The Going Out Guide recommends free or low-cost things to do this week. (Events are free unless otherwise noted.)


Held in conjunction with the National Building Museum exhibition “Designing for Disaster,” this discussion, featuring NPR's Cities Project editor Franklyn Cater, focuses on the impact of natural disasters and how cities can manage their environments when faced with climate change.

12:30 to 1:30 p.m National Building Museum, 401 F St. NW. 202-272-2448. Registration required.


Traveling all the way from New Orleans, the sketch comedy groups Stupid Time Machine and rude bring their antics to Washington for the Washington Improv Theater’s Harold Night at the Source. The groups also will perform at the Crown in Baltimore on Wednesday ($7).

9 p.m. Washington Improv Theater, 1835 14th St. NW. 202-204-7770.


With Halloween only two weeks away, it's getting to be about time to carve your pumpkin. This week, NOMA BID is inviting guests to carve a free pumpkin, visit a petting zoo and hear a bluegrass band. Be sure to reserve a pumpkin online (the first 300 people will be provided with pumpkins and carving tools).

4 to 7 p.m. First and Pierce streets NE (1100 First St.).


Hear two local acts, Furniteur and Laughing Man, perform as part of the American Art Museum’s Luce Local Artist series. Washington brewery Atlas Brew Works will be offering samples to visitors age 21 and older. The event is co-sponsored by Washington City Paper.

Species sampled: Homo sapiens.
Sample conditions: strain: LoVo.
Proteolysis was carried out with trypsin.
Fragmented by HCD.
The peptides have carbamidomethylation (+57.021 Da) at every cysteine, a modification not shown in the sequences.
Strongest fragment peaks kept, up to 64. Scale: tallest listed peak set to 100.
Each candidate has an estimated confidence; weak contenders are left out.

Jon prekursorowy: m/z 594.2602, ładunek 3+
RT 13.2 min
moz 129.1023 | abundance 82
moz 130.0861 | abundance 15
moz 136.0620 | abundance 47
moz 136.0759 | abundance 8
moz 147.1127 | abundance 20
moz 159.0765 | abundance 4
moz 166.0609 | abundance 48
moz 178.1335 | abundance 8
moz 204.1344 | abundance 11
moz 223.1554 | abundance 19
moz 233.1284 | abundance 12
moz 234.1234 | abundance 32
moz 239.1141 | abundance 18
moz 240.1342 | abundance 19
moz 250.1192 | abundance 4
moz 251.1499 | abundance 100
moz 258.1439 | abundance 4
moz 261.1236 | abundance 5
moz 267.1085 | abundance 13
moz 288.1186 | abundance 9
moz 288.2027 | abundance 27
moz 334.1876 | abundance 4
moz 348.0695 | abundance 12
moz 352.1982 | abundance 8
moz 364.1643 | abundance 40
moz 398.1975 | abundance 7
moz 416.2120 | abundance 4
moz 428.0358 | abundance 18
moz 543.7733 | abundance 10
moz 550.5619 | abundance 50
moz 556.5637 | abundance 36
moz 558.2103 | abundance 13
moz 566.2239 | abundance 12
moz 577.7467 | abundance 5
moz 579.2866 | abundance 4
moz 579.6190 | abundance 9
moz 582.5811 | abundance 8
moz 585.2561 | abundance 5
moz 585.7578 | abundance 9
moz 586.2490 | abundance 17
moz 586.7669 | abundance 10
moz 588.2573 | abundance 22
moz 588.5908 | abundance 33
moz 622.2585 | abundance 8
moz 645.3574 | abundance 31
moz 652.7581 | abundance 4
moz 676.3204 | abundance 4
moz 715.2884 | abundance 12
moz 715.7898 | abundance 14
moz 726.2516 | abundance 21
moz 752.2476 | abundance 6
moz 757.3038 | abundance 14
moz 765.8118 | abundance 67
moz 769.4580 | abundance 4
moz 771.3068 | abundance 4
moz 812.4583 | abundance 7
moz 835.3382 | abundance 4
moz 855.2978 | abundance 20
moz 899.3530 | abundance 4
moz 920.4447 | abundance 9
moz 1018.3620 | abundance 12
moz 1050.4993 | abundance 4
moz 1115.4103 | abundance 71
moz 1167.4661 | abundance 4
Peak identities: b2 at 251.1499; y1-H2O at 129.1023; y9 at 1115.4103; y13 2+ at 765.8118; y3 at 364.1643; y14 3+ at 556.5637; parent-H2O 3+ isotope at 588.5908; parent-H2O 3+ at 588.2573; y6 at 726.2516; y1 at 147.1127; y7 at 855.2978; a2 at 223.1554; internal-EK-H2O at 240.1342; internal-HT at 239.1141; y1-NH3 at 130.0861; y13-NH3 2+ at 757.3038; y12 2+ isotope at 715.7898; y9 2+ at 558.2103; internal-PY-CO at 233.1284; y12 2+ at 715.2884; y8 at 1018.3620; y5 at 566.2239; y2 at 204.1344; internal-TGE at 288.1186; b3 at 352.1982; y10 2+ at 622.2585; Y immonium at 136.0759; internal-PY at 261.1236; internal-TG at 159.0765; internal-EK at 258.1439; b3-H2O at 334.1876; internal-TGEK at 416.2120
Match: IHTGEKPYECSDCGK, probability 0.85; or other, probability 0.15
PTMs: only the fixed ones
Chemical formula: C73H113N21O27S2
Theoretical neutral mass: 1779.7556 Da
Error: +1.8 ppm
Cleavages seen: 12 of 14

6 to 8 p.m. Smithsonian American Art Museum, Eighth and F streets NW. 202-633-1000.


The Hill Center Hill Flicks series will screen "Women in Comedy," about the history of women in the comedy industry and featuring such comedians as Jane Lynch, Ellen DeGeneres, Monique and Sarah Silverman talking about breaking into a male-dominated field.

7:30 to 9:30 p.m. Hill Center at Old Naval Hospital, 921 Pennsylvania Ave. SE. 202-549-4172.


Whether you’re a gourmand or just enjoy good flavors, you'll find something to your taste at this National Geographic food festival. Activities include demonstrations by local chefs; a produce scavenger hunt; a smoothie-bike; fruit and vegetable watercolor painting; and more. The event is held in conjunction with the recently opened exhibition “Food: Our Global Kitchen,” on view through Feb. 22.

10 a.m. to 3 p.m. National Geographic Museum, 1145 17th St. NW. 202-857-7588.


The D.C. Arts Center has described this afternoon of spoken word, featuring local poet Julia Jordan, as a mash-up of Upright Citizens Brigade and Def Poetry Jam.

3 p.m. D.C. Arts Center, 2438 18th St. NW. 202-462-7833. $10, reserve tickets.